As project members, we are all excited about this idea. In the process of researching and demonstrating the project, through feedback from many interviewees, we truly feel that it is a project that can meet the needs. At that time, there was no such thing as "mass entrepreneurship and innovation". Of course, we expected it to become a landing project, but all of this can only be done by Nokia.

04 Follow-up

After that, the NeverLost project was sent to Finland, where it was exhibited at the NOKIA HOUSE (NOKIA headquarters) in Helsinki. Nokia’s researchers further improved it and applied for related patents. Design magazine also conducted relevant interviews and reports on the project in 2008.

▲The project was demonstrated at Nokia headquarters

▲Nokia related patents (searched from the European Patent Office website)

After the project, on the recommendation of my senior brother Dr. Wei Wang, I went to Beijing Yizhuang to become an interaction designer at Nokia China Research Institute, under the leadership of Liu Zhen and Wang Xia, and followed the scientists, engineers, and psychologists there. Work and study with a sociologist. That year, I personally experienced Nokia’s transition from a keyboard-based mobile phone to a touch-screen mobile phone. I also felt the internal hesitation to change. I participated in the celebration of the 10th anniversary of the Nokia China Research Institute (NRC) and experienced Nokia as a global player. The peak moment of the partner’s Beijing Olympics.

▲Colleagues from Nokia China Research Institute

One year later, in 2007. Jobs personally released the first-generation iPhone product called "Redefining Mobile Phone."

Three years later, in 2010. In the last era before Nokia sold itself to Microsoft, it successively established joint laboratories with Tsinghua University, Beijing University of Posts and Telecommunications, and Hunan University to seek technological and design innovations based on the Chinese market to change its destiny. But in this year, the global sales of iPhone reached 175 million units; this year, Lei Jun and his partners drank a bowl of millet porridge and founded the Xiaomi company; also this year, 4G mobile phones came out.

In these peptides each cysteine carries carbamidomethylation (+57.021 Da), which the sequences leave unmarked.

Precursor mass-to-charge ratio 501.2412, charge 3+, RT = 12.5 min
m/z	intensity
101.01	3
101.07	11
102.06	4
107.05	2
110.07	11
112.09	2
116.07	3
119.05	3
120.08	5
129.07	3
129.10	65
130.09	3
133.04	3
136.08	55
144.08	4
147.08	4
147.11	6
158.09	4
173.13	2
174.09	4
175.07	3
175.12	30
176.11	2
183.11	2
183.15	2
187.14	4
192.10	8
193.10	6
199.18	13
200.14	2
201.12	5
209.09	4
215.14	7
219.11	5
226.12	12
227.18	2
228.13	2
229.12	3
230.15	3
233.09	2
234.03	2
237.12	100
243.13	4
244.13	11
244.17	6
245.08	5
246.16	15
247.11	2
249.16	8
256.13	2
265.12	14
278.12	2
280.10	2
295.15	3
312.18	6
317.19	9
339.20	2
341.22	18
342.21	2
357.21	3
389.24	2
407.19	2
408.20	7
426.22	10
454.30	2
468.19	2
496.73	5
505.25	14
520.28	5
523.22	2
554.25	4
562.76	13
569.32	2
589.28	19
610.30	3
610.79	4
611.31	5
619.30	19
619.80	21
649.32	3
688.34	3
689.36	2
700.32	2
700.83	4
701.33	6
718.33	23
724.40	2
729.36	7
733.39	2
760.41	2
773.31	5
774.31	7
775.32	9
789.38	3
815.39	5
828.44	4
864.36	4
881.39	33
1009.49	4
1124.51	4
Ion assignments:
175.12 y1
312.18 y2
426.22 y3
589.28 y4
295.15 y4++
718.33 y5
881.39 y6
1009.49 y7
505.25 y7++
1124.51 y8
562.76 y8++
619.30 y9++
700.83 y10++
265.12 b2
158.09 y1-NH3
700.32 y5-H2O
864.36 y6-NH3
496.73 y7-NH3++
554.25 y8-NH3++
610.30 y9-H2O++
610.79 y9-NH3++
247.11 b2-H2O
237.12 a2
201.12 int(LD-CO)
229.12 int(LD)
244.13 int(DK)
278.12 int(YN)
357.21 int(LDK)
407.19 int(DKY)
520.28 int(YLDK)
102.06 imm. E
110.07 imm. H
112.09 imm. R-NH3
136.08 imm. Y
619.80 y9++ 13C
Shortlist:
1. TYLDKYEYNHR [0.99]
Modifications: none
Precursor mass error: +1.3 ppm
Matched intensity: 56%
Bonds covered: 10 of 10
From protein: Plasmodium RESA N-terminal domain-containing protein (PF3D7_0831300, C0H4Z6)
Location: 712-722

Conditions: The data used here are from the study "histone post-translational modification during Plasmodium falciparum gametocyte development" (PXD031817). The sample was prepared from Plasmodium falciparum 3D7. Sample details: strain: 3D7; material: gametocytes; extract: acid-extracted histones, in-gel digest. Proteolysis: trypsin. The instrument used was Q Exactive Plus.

Since then, mobile phones are not only mobile phones, but have turned into "smart mobile devices." With the improvement of hardware performance, the popularization of mobile networks, the iteration of interaction methods, and the expansion of application scenarios, we have gone through the era of mobile Internet, and surpassed the era of mobile Internet, and further entered the era of Internet of Everything. In addition to PCs and mobile phones, our vehicles, electrical appliances, household items… have been connected to the Internet, and AirTag is the iconic product of this era. The design history of Nokia at Hunan University had a profound impact on every student who participated in the project that year. Many of these people are currently active in design positions in Huawei, Xiaomi, Tencent and Alibaba, and are involved in the ever-changing trend of design changes.

Over the years, as an Internet project entrepreneur who has been hammered and completed two rounds of financing in a row, and as a university teacher who continues to export students to enterprises, I have replaced several iPhones one after another, enjoying the benefits of AirDrop and AirPlay. Various conveniences. Living in a series of worlds changed by the Internet, such as Alipay, WeChat, mobile banking, online medical insurance, remote courses, etc. I sincerely thank Apple and all the great innovators who have helped them through large and small projects and products. The world is getting better and better.

Although, from a philosophical point of view, we cannot determine whether the world today and in the future is really better.

Reference and retrieval:

Website of School of Design and Art of Hunan University

Hunan Industrial Design Platform Website

European Patent Office website

Aifaner website

Tiger Sniffing Official Account